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Mana-Zucca (1887–1981)

Mana-Zucca (1887–1981)

American pianist, operatic singer, and composer of over 1,100 compositions . Name variations: Mana Zucca. Born Gizella Augusta Zuckerman in New York, New York, on December 25, 1887; died in Miami Beach, Florida, on March 8, 1981; daughter of Samuel Shepard Zuckerman and Janet (Denow) Zuckerman; educated in Europe; married Irwin M. Cassel, on September 22, 1921; children: Marwin Shepard Cassel.

After studying piano with Alexander Lambert, Mana-Zucca made her debut at the age of seven with the New York Philharmonic Orchestra in Carnegie Hall. At 13, she embarked on a European tour which lasted for four years. In Berlin, she studied piano with Leopold Godowsky and the renowned composer Feruccio Busoni. In London, she studied composition with Hermann Spielter, and in Paris she studied singing with Von Zur Muehlen. In 1916, she changed her name, dropping her first name and rearranging the syllables in her surname. She premiered her Piano Concerto in 1919; she was always interested in the concerto form, and her Violin Concerto received its first performance in December 1955.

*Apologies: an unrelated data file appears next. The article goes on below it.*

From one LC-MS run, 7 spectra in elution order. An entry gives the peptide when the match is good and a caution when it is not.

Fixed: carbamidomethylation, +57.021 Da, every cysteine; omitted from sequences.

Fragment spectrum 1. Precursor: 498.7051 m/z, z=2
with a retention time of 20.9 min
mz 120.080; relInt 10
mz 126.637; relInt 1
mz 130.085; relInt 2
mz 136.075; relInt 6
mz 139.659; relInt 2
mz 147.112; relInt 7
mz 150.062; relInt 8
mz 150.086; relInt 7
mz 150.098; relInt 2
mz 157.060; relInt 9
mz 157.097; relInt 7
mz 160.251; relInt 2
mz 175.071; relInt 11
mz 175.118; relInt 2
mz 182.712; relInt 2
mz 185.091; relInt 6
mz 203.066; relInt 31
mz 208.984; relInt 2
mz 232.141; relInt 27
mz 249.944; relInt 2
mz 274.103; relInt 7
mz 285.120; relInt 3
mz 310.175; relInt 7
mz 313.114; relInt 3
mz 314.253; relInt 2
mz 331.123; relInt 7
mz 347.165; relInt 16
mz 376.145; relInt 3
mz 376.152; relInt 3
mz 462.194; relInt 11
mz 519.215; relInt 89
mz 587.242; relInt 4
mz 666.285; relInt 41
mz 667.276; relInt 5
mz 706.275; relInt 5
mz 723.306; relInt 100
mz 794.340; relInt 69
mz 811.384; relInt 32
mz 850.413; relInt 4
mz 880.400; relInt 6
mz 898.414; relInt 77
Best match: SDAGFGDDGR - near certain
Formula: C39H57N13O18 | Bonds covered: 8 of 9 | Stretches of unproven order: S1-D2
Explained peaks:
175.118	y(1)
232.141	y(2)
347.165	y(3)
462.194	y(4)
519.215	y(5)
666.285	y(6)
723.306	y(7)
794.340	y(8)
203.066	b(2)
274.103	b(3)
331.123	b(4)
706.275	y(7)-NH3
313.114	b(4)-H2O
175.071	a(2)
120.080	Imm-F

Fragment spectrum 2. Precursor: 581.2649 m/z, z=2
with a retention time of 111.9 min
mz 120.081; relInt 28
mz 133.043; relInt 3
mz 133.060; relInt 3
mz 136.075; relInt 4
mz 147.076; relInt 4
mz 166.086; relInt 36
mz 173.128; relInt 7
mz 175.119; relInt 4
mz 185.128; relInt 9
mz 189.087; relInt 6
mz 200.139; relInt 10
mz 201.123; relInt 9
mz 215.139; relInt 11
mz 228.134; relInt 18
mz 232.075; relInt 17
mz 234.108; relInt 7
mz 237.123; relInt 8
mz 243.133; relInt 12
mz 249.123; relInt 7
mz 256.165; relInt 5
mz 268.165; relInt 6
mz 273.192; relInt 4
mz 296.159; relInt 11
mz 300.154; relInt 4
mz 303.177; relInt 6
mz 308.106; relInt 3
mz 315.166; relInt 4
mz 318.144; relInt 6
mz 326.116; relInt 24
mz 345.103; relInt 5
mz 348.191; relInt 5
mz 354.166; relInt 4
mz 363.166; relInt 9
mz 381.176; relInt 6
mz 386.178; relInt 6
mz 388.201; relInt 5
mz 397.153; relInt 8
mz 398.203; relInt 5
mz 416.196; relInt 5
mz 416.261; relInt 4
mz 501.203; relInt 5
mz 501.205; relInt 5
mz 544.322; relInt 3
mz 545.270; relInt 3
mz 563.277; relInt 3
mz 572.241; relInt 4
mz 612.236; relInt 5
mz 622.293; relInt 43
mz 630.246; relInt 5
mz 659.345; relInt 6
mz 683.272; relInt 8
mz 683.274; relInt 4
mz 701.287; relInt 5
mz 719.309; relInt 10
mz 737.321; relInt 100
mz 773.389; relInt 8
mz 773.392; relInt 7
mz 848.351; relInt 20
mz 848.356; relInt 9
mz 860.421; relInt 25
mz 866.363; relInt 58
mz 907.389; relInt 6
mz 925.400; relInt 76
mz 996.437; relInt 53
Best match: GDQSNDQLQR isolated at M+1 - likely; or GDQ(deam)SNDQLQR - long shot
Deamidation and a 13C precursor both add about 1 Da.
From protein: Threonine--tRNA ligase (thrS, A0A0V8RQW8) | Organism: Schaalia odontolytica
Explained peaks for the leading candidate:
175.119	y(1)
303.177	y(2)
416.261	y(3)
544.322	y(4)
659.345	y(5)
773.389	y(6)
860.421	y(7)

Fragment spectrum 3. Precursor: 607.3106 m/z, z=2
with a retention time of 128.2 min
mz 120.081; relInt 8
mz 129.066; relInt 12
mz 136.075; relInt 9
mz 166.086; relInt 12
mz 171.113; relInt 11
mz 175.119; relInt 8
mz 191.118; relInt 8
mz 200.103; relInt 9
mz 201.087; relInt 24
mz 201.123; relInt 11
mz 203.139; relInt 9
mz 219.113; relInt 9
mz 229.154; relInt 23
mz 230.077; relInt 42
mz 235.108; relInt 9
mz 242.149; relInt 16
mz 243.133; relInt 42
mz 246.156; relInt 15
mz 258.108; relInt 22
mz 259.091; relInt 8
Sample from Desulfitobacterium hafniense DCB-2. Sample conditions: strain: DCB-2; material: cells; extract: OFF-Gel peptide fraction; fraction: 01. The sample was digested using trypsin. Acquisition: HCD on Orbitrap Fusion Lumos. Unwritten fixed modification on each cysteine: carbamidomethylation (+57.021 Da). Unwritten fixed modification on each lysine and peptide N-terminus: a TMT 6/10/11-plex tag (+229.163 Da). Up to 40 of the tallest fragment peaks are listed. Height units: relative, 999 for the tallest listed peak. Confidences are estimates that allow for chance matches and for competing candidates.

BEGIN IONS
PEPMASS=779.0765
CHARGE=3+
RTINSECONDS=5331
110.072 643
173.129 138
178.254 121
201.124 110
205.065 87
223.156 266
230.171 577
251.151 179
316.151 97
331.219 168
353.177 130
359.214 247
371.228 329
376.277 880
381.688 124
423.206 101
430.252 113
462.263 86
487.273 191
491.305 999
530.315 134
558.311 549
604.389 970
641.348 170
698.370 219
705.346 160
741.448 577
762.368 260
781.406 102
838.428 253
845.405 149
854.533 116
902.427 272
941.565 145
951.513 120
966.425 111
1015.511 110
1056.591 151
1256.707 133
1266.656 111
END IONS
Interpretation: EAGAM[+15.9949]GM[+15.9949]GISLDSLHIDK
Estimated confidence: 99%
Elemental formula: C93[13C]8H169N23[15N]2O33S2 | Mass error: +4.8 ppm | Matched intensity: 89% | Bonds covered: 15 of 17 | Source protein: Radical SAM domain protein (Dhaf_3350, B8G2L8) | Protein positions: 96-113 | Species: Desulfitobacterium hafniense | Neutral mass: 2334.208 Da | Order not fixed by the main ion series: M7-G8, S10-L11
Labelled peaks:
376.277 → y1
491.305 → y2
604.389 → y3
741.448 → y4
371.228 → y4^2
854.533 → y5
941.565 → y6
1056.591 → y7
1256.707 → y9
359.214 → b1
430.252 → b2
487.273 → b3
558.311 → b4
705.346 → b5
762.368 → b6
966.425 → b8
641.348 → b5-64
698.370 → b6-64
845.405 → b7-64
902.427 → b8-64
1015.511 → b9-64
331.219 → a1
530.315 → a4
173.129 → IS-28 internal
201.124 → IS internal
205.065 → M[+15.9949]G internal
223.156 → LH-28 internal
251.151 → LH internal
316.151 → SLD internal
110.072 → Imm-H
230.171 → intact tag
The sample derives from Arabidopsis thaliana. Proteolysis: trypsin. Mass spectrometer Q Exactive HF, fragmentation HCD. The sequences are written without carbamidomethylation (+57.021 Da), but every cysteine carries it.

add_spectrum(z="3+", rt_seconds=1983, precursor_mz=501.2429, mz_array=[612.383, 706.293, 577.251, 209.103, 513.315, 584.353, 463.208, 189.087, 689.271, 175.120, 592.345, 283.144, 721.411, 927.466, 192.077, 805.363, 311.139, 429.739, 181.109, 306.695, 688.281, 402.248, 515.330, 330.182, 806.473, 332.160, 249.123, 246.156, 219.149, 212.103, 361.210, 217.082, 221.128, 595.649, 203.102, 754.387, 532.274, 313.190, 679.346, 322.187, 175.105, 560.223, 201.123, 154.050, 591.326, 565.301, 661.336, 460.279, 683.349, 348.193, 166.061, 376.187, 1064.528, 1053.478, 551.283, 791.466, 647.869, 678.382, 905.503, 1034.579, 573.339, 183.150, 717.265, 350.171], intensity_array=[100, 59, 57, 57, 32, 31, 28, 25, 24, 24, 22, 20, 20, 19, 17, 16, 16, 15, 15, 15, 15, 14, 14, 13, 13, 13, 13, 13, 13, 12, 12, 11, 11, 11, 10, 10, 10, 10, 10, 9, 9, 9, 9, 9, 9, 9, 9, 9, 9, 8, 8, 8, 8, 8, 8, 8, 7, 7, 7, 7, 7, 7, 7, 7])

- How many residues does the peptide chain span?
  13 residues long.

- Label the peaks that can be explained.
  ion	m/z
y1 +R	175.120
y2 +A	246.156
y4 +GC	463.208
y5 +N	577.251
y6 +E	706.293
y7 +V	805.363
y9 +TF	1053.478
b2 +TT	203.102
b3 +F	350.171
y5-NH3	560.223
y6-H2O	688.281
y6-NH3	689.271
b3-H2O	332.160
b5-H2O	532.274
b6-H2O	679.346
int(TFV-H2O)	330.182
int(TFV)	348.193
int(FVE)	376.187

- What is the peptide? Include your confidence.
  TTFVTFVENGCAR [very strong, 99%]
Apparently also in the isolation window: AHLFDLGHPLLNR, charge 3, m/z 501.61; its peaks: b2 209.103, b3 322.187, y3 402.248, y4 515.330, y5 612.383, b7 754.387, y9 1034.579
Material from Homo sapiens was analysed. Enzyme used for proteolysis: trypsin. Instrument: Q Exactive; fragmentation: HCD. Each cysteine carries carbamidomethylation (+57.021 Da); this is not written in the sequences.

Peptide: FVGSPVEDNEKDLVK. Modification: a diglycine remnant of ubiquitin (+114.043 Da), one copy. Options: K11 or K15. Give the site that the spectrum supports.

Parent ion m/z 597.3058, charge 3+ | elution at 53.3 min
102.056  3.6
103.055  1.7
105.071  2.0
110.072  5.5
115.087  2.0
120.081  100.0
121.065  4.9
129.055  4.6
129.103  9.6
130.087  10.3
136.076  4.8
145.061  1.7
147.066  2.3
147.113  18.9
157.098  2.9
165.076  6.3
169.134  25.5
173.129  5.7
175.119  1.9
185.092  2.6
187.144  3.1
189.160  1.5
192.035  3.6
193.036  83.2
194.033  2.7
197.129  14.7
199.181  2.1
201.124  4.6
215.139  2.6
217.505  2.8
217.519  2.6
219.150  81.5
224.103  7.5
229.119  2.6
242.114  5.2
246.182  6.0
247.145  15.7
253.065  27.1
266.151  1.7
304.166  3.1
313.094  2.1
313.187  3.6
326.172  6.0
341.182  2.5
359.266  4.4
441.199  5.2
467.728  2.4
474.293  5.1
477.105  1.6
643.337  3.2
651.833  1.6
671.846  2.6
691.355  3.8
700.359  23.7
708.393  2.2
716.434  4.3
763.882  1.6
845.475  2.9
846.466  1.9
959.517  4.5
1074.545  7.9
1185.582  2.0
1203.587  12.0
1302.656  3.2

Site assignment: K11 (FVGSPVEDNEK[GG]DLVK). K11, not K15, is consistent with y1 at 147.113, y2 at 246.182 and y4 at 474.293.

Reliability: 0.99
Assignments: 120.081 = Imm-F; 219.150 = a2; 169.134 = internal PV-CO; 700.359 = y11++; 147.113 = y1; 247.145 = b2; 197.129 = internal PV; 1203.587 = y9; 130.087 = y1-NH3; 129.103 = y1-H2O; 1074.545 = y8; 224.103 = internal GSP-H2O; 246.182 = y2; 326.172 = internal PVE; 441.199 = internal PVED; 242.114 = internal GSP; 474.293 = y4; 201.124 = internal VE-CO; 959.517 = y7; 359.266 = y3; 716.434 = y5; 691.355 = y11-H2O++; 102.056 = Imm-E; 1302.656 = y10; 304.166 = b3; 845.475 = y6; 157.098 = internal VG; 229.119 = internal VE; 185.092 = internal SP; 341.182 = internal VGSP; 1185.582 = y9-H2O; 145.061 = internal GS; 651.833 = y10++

Mana-Zucca composed two operas and a ballet score. From the start of her career she was able to juggle her careers effectively, getting fine reviews as a concert pianist while at the same time moving into light opera. Thus she was able to appear as lead soprano in Lehar's Count of Luxembourg in 1914. Mana-Zucca had become seriously interested in composing at age 16. During her long career, she wrote over 1,100 published pieces; many of these were lyrical songs to her own texts. Some of her orchestral works were light in spirit, reflected in such titles as Frolic for Strings and Bickerings. One of her most ambitious works was My Musical Calendar, a collection of 366 piano pieces (one for each day of the year, with an extra item to prepare the performer for leap years). She also wrote memoirs and accounts of her European travels.

John Haag , Athens, Georgia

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